The British Government Report On “Russia” — Review (Part 2)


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When Russia in the guise of the Soviet Union was a real threat to our interests, people who attempted to expose and neutralise it were accused of paranoia, seeing “reds under the bed”. Now we are told there is a very real Russian threat, including bots and trolls to influence the political process. While the British Government uses the Guardian and other mainstream newspapers!

“It was only when Russia completed a ‘hack and leak’ operation against the Democratic National Committee in the US – with the stolen emails being made public a month after the EU referendum – that it appears that the Government belatedly realised the level of threat which Russia could pose in this area…”

Do they really believe that? People who know what they are talking about, like William Binney, claim these e-mails were not hacked but were downloaded onto a memory stick, probably by Seth Rich, whose murder remains unsolved to this day, but hush! Unless the blame is laid with Russia, this is a conspiracy theory.

There is a lot more of these double standards, then in paragraph 111 we are told:

“The current legislation enabling action against foreign spies is acknowledged to be weak. In particular, the Official Secrets Acts are out of date – crucially, it is not illegal to be a foreign agent in this country.”

Nor should it be. An ambassador is a foreign agent of sorts, is he not, or any diplomat? Even a spy isn’t necessarily a sinister individual. For example, in March 1946, an American naval engineer named Herbert Kennedy was arrested for allegedly selling secrets to a Soviet naval officer. Kennedy was acquitted when the defense was able to show he had been paid $250 for doing research in the Seattle Public Library.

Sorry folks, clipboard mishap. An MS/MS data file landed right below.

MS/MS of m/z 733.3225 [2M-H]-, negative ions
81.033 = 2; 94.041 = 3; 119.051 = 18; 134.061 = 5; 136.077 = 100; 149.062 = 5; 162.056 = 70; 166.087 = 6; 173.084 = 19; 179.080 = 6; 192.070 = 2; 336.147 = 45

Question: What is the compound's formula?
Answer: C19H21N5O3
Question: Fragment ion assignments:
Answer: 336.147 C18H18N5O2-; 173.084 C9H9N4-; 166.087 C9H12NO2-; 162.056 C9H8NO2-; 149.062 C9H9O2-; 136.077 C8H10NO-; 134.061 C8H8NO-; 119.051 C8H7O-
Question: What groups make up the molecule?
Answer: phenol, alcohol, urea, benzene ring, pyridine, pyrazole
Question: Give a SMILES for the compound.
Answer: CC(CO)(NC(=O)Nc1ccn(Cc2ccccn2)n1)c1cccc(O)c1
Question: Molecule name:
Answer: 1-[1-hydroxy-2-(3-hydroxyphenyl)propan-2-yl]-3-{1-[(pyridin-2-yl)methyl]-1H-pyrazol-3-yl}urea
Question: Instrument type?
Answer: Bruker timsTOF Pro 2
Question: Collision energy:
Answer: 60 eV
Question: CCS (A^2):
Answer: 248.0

Paragraph 118 deals with Unexplained Wealth Orders, an absolutely Draconian piece of legislation that has to date been used only against foreign nationals, but give it time. If Russia is such a terrible place, does that mean we should turn Britain into a police state? To a shocking degree, it already is, but that is a different story.

Finally, some common sense with paragraph 144. We must send the right message to Russia:

“Whilst it is possible that an improved relationship between Russia and the UK may one day reduce the threat to the UK, it is unrealistic to think that that might happen under the current Russian leadership. It would have to be dependent on Russia ceasing its acts of aggression towards the UK, such as the use of chemical weapons on UK soil.”

That sounds suspiciously like régime change, a subject that is best forgotten, and does anyone really think his successor will be a softer touch than Vladimir Putin? The reference to using chemical weapons on UK soil is an obvious allusion to some well-known poisonings, one of which was almost certainly carried out by a branch of Russian intelligence, though just as certainly these would have been rogue operations. While such murders are appalling and should be condemned, it should be borne in mind that it was the CIA rather than the KGB that published an official assassination manual.

Overall, this report says little or nothing about actual Russia cyber-interference in the UK. The reality is that all manner of people are up to no good in cyberspace, hacking into government and commercial databases to steal information, or more often money. Some of these are undoubtedly Russian, and let us not forget that Western intelligence agencies are engaged in the same sort of disinformation as our enemies, real and imagined.

Back to Part 1.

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The statements, views and opinions expressed in this column are solely those of the author and do not necessarily represent those of The Duran.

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